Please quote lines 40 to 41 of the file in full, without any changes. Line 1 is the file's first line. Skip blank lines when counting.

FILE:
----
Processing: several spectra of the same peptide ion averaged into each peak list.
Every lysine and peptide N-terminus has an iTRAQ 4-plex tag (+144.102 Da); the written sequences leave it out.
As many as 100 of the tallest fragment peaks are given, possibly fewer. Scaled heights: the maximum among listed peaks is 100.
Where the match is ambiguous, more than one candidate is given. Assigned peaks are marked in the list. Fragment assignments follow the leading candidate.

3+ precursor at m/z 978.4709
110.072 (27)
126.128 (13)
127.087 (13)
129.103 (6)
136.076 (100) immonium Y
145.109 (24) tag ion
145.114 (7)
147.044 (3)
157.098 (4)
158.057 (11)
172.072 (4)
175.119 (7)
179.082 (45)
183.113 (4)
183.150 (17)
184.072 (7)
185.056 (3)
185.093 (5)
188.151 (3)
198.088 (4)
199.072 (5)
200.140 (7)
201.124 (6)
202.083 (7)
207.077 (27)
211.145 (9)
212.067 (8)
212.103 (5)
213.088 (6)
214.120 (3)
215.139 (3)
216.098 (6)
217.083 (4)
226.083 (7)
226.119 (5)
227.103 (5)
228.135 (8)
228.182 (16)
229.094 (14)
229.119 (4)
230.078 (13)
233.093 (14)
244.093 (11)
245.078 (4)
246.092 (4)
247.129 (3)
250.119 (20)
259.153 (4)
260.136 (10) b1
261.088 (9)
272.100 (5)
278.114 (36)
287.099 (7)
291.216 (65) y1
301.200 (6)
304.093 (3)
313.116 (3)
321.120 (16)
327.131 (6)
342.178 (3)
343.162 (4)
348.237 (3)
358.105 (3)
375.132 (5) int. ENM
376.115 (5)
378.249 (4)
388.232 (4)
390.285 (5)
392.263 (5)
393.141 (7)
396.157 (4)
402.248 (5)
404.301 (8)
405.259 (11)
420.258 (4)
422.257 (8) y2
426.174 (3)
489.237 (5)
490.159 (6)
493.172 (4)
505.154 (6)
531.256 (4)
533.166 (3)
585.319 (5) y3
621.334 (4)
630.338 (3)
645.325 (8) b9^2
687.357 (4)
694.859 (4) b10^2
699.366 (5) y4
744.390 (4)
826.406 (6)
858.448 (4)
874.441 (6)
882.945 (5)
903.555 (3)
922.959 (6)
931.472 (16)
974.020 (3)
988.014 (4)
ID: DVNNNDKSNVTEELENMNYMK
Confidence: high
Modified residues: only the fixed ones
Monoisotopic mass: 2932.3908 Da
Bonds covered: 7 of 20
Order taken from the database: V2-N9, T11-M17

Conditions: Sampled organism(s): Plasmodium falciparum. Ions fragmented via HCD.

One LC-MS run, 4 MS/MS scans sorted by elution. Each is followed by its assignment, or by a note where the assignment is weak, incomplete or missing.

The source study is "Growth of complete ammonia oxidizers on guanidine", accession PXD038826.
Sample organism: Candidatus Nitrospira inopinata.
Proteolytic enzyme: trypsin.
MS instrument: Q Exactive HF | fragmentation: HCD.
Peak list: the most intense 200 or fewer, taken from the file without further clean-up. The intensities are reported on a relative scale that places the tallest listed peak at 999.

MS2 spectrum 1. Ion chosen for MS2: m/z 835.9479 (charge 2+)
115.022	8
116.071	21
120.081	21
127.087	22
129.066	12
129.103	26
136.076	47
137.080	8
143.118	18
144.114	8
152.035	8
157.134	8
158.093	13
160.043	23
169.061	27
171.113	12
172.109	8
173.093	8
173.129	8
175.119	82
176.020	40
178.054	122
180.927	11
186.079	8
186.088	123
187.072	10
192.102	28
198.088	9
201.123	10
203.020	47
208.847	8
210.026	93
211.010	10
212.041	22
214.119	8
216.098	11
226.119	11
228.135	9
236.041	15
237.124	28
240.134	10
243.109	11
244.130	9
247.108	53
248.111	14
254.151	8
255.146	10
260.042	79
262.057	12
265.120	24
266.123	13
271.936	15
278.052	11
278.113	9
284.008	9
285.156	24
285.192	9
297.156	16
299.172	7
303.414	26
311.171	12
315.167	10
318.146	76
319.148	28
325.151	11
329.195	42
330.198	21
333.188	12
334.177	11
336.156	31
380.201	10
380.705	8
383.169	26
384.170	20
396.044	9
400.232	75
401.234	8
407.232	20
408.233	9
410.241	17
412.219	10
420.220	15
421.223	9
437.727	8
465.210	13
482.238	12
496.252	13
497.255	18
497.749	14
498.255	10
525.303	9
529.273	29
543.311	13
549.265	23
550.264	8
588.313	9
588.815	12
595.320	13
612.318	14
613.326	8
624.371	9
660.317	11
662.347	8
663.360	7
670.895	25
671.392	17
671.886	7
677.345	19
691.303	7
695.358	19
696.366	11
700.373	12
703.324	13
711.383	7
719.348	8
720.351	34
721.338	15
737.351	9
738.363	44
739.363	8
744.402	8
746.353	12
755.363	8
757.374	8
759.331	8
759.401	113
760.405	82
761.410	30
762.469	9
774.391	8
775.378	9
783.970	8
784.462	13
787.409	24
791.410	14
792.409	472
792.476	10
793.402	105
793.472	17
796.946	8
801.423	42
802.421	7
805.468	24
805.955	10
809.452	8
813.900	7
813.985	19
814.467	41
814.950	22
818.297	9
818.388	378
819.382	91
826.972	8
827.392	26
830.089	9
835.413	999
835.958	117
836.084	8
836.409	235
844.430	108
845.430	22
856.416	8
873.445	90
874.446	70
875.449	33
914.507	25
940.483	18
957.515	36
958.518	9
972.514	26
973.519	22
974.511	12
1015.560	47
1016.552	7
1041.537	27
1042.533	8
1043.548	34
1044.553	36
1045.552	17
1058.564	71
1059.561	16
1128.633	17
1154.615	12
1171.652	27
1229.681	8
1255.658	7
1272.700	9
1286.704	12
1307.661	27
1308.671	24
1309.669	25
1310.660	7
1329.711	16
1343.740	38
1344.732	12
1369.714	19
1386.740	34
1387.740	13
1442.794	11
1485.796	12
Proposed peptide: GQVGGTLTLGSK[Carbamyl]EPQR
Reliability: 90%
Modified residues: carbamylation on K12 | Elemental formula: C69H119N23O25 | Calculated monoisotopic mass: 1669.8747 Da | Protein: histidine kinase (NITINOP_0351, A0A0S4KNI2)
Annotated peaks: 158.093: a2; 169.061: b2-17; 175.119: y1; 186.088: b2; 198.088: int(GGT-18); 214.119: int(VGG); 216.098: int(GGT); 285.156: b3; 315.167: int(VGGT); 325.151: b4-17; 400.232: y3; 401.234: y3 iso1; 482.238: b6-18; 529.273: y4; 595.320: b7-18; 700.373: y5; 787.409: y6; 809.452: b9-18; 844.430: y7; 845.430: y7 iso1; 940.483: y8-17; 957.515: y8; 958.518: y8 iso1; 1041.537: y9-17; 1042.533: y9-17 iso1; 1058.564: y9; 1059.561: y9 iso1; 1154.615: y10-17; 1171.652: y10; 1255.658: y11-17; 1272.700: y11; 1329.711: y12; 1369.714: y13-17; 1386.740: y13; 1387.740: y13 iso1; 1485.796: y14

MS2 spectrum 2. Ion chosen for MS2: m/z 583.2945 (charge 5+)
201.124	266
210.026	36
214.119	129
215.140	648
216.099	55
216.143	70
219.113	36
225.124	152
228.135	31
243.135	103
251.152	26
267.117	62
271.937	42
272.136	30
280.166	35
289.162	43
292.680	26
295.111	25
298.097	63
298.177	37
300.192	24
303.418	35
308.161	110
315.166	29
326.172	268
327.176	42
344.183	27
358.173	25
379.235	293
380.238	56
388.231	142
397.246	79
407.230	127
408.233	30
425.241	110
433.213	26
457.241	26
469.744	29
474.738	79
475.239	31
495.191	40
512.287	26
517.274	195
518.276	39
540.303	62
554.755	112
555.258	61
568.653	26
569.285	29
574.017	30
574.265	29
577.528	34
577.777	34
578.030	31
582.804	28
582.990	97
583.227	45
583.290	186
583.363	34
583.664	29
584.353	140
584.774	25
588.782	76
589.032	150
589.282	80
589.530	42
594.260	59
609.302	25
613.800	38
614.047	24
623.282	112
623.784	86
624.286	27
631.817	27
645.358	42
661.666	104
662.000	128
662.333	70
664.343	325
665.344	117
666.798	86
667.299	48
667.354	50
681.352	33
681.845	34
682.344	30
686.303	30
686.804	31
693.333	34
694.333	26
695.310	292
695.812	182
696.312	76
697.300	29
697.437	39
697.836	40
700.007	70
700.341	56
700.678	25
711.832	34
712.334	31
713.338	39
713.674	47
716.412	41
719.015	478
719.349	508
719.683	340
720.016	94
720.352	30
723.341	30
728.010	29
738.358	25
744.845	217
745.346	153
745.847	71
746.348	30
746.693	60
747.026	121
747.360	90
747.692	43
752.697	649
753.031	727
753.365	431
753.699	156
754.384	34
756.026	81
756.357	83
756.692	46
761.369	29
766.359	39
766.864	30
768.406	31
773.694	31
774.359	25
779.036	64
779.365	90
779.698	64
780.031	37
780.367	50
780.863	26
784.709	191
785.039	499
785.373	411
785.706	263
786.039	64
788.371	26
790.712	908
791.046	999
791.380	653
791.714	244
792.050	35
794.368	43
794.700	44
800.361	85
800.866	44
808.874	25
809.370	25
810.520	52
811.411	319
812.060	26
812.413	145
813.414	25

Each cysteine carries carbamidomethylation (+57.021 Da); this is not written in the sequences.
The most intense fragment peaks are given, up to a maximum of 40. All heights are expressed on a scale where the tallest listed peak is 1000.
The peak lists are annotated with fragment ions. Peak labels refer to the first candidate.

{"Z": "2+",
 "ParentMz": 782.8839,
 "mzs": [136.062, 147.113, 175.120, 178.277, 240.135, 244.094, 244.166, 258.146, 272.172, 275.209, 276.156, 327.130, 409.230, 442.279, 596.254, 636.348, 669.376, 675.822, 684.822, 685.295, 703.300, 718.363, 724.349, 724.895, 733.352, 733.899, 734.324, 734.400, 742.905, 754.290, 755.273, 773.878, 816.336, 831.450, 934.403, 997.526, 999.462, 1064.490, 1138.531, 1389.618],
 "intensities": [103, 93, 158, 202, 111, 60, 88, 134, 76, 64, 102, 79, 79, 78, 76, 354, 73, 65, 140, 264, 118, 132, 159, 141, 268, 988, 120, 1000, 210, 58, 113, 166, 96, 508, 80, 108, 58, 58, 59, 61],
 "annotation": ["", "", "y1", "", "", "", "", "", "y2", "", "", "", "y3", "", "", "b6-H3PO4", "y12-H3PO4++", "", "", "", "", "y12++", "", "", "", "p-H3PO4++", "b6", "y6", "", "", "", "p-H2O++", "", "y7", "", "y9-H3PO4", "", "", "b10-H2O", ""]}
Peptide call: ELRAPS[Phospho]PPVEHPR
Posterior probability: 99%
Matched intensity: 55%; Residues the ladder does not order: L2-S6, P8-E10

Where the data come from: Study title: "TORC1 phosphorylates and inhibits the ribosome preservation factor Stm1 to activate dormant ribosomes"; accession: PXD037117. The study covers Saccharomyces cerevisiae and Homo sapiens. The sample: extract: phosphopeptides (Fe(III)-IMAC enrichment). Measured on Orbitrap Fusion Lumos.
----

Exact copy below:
226.119 (5)
227.103 (5)